Romney’s aides know that they are lagging behind in a handful of swing states. More than a few of them are especially concerned about Ohio, where Romney has struggled in the polls all year. But they point to Gallup’s national tracking poll, which shows the race tied, as evidence that things are fine, for the most part. They think the president is on the ropes since he’s not above 50 percent. “Voters are focused on different issues than the media,” a second adviser says.

Debate prep

Paul Ryan’s prep sessions are apparently going well. Unlike Romney, who has hosted mock debates at a Vermont estate, Ryan is mostly practicing on the plane and in hotels. Attorney Ted Olson is playing Biden in the mock debates, and adviser Dan Senor is playing a prominent role in helping Ryan get ready on foreign policy. As the veep debate nears, Romney advisers expect Ryan to head home to practice in Janesville, Wis.

Mark Halperin on the Latest Campaign Push from Romney

These are the things Halperin does best.  Not always flattering but usually honest. I don’t agree with everything but it is a sober assessment amid a cacophony of media noise:

On technical competence, the Romney campaign is handling its (latest) “re-launch” pretty well so far.

First off, a well-executed “turn the page” gambit involves implicitly acknowledging the campaign was on the wrong track, without admitting too much and thereby counter productively driving more “campaign in disarray” stories. The idea is to suggest a purposeful, clear-eyed change of course, rather than a half-cocked, panicky swerve. Boston seems to have hit their mark on this pretty well, with their targeted backgrounding to selected press types, taking advantage of the fact that this is a group always eager for a new story line.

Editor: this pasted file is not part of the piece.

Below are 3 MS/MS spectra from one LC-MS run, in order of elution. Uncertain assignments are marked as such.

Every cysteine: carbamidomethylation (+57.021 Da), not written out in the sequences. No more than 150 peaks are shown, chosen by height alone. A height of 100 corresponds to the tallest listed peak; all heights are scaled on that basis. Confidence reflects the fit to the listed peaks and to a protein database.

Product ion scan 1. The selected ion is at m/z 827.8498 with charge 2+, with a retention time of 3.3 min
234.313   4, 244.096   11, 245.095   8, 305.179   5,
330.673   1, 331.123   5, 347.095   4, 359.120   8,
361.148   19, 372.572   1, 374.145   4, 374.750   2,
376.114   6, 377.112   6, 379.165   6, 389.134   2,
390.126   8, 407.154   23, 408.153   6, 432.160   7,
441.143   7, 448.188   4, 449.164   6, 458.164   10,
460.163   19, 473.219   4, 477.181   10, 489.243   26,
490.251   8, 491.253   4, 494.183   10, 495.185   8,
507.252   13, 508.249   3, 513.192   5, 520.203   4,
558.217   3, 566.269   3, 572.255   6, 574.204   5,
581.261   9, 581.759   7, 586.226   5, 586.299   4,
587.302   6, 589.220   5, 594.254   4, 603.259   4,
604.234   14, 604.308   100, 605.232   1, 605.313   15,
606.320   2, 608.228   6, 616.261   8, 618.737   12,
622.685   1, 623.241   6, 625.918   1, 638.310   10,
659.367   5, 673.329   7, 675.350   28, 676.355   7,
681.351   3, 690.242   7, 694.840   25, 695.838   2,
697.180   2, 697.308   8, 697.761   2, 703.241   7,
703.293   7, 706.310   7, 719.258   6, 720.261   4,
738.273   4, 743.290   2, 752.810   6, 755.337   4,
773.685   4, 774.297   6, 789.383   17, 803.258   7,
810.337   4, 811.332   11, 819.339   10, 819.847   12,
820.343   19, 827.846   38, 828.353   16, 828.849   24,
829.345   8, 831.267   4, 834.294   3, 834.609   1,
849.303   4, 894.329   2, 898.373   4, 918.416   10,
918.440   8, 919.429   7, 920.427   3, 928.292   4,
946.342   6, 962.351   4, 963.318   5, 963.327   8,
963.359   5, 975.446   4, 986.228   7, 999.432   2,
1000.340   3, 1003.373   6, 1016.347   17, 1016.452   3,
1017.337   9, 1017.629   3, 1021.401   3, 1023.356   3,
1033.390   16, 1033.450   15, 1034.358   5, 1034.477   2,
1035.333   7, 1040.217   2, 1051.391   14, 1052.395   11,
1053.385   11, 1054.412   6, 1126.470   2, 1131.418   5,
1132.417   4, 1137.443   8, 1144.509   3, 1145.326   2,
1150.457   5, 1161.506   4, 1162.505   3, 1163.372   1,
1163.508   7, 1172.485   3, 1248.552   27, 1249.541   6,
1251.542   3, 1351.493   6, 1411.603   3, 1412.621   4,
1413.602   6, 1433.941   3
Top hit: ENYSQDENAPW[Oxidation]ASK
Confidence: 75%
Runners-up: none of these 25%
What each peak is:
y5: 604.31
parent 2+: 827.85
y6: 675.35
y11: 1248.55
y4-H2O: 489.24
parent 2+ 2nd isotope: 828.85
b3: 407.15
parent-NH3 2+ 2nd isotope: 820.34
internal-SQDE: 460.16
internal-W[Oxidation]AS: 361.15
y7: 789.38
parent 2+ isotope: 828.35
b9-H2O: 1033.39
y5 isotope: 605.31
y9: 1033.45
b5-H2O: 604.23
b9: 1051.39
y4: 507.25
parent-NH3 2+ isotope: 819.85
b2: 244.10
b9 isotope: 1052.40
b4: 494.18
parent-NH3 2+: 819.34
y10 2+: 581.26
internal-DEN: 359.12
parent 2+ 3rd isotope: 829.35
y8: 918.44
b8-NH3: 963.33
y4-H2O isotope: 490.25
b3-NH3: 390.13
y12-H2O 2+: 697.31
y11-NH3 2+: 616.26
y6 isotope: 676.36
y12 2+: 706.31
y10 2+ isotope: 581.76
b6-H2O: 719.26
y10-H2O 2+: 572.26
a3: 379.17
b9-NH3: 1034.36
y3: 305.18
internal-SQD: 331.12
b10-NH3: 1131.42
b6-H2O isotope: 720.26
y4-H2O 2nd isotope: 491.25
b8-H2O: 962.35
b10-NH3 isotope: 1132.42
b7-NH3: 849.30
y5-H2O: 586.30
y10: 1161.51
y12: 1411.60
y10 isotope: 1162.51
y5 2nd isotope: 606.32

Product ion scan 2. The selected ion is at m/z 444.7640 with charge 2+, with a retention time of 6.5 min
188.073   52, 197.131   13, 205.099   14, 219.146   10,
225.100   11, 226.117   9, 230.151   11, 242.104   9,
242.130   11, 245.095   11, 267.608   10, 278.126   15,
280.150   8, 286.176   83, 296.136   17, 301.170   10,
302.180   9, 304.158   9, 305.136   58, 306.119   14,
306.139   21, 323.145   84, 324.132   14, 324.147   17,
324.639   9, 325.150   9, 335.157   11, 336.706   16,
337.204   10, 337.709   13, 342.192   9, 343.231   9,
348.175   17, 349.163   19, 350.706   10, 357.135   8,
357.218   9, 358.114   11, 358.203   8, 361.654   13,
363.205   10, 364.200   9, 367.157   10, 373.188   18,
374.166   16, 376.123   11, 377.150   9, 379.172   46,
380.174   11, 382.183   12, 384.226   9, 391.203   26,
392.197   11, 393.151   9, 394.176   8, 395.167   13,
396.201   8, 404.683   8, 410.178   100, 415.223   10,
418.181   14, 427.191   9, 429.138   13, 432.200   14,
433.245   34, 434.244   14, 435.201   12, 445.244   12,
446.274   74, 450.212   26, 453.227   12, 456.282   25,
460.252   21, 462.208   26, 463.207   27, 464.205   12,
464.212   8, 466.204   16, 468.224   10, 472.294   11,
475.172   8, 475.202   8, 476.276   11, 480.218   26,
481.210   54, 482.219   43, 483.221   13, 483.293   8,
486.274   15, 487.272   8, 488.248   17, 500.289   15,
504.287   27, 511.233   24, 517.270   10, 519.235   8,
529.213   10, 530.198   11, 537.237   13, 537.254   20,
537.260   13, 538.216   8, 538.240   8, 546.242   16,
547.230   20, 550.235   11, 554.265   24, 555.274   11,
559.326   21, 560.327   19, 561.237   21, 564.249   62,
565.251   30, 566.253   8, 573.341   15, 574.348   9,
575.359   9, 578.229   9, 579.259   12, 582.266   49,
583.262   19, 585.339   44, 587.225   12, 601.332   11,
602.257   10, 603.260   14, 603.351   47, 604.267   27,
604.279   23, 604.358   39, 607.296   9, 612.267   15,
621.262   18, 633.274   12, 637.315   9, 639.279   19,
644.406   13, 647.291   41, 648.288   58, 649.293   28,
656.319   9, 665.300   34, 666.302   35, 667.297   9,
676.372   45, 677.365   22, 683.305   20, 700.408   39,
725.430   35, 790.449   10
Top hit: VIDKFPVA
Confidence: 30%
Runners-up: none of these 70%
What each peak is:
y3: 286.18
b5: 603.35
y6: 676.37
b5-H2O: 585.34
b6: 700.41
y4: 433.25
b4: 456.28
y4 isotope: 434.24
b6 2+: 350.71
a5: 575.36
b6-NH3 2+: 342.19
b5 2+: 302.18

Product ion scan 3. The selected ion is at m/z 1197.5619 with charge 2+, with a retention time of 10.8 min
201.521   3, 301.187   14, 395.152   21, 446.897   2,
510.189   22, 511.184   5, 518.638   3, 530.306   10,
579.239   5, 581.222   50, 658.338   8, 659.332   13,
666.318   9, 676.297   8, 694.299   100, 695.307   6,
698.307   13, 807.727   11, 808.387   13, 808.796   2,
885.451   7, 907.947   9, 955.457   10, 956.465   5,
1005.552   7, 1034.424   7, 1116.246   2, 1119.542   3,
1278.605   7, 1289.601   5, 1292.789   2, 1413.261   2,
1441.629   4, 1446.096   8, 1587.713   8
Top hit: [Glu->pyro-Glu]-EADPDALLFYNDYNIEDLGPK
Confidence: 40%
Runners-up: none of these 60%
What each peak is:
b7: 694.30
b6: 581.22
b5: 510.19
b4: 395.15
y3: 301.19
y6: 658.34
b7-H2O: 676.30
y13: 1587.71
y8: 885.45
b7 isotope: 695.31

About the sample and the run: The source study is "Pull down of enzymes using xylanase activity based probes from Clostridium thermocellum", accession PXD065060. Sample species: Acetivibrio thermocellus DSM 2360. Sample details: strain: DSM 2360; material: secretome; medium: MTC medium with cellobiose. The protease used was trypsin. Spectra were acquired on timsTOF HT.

Second, the campaign has put Romney himself at the center of the comeback narrative, rather than arguments about process, money, etc. This is essential for a number of reasons, including the Republican’s deficits compared to President Obama on a range of traits in the minds of voters. The project of making Romney an acceptable (or, even, desirable) alternative to the well-liked incumbent was, to state the obvious, not completed in Tampa.

Third, from the looks of and reports about Romney’s Wednesday night Miami rally, he’s sounding a bit more fired up and ready to go than usual. If you think about recent presidential campaign comebacks, the perception and reality of the candidate “fighting” back is almost always at the center of the narrative. Think, among many other examples, Kerry 2004 against Dean, Gore 2000 against both Bradley and Bush, Bill Clinton always, Bush 2000 against McCain, McCain 2008 against the GOP field. Of course, not all those comebacks led to ultimate victory.

The “new” Romney and Romney-Ryan campaign still face a lot of challenges, to be sure. Bad poll numbers continue, per usual, to drive much of the coverage. If the polls don’t turn after a Twitter-generation decent interval, there will be more bad stories about the failure of Romney’s latest reinvention. Boston hasn’t really addressed, let alone solved, the policy-specificity-is-a-character-issue puzzle. Romney has to pour more of himself into the race while also being prepared to debate Obama. Chicago is still the 24/7 negative killing machine it has been all cycle. And the Gang of 500 remains at best skeptical of, and often hostile to, Romney and his chances — a sentiment that is released on a hair trigger.

How Romney Can Win — Morning Jay

Thanks to the direction from Ed in the comments, I darted my attention over to Morning Jay and he is full of some great advice today.  I’ve said all along Jay Cost is a must-read and today is no different.  He explains the essence of  three campaigns campaigns (2 going back over a century) and then uses them as guides for Romney today.  As the Blogfather says, read the whole thing: